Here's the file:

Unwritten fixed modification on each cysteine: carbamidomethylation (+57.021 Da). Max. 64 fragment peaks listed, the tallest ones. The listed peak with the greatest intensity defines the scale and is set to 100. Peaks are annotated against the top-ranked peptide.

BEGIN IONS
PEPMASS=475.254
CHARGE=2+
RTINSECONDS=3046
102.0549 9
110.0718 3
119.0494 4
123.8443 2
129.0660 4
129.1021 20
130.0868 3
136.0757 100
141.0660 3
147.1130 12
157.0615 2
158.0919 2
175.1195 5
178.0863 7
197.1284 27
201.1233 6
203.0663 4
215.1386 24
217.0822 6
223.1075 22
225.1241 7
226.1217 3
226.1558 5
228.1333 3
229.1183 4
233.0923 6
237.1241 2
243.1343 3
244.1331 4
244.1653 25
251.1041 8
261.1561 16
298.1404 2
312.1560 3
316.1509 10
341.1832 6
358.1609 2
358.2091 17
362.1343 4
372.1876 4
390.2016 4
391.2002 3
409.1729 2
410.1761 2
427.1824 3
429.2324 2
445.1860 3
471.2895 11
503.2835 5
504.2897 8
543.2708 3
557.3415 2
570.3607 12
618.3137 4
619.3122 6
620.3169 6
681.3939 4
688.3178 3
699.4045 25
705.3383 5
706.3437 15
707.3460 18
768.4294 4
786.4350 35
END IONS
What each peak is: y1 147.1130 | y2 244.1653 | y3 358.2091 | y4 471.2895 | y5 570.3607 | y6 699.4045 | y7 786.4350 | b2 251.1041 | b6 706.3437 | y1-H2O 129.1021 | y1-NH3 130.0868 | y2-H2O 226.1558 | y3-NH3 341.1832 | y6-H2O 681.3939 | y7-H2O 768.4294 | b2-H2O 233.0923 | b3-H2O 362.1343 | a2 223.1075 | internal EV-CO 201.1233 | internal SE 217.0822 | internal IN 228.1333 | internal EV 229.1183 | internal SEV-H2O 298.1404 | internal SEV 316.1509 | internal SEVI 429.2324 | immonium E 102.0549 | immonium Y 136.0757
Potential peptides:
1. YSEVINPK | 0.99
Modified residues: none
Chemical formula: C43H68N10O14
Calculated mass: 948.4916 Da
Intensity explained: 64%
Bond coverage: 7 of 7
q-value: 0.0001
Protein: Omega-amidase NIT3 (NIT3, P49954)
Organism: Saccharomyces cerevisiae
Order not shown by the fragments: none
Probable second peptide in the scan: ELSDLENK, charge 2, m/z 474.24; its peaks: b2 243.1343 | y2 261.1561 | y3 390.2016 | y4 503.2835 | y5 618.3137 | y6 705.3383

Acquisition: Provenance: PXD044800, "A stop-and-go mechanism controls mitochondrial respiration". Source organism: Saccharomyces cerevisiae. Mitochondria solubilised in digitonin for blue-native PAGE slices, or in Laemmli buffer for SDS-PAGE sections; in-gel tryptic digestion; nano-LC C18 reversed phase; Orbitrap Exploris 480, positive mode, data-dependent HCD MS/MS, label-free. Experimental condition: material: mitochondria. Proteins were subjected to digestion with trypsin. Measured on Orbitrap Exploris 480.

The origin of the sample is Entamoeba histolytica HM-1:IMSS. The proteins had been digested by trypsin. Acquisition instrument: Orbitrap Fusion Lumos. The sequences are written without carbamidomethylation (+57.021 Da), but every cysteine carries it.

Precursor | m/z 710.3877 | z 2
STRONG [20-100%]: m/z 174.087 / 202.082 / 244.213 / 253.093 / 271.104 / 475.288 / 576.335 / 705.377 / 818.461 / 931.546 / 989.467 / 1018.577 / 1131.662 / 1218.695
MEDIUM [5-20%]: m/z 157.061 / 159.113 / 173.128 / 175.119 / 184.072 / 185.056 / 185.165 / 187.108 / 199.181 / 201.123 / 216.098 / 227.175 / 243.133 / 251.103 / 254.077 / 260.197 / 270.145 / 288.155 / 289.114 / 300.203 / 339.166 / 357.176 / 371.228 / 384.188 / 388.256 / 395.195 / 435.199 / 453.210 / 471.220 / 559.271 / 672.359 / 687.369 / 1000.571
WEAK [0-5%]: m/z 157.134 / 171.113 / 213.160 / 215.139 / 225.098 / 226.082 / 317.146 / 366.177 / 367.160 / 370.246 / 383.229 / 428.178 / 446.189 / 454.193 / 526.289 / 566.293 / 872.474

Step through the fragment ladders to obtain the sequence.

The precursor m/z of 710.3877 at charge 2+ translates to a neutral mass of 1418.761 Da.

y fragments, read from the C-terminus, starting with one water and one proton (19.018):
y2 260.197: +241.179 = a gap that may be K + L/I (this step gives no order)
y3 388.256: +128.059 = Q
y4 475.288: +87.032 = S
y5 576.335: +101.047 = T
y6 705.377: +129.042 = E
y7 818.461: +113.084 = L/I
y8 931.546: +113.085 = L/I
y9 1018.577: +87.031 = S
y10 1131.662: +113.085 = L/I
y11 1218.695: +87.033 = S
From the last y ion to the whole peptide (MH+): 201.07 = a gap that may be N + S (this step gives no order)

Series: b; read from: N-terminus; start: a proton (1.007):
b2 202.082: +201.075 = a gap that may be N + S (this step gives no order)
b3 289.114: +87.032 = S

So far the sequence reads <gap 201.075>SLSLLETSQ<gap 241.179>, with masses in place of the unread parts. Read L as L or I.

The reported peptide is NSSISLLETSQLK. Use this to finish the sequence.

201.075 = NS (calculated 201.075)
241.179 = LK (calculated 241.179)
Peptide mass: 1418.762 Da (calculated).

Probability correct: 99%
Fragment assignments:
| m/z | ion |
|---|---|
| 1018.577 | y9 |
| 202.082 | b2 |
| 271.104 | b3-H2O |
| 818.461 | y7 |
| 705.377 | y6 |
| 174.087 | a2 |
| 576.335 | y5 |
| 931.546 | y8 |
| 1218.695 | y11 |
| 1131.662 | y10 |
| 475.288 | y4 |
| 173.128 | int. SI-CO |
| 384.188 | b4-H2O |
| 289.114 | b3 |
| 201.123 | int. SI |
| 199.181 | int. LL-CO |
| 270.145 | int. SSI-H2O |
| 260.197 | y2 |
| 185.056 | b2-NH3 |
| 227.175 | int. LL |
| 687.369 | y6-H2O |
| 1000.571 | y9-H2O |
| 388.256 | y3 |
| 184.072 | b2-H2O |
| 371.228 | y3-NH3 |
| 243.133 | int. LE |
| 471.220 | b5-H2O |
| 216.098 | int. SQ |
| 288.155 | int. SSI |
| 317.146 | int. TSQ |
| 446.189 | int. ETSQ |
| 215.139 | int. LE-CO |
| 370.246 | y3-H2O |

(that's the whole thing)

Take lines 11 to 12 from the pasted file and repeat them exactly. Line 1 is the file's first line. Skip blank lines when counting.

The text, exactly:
129.1021 20
130.0868 3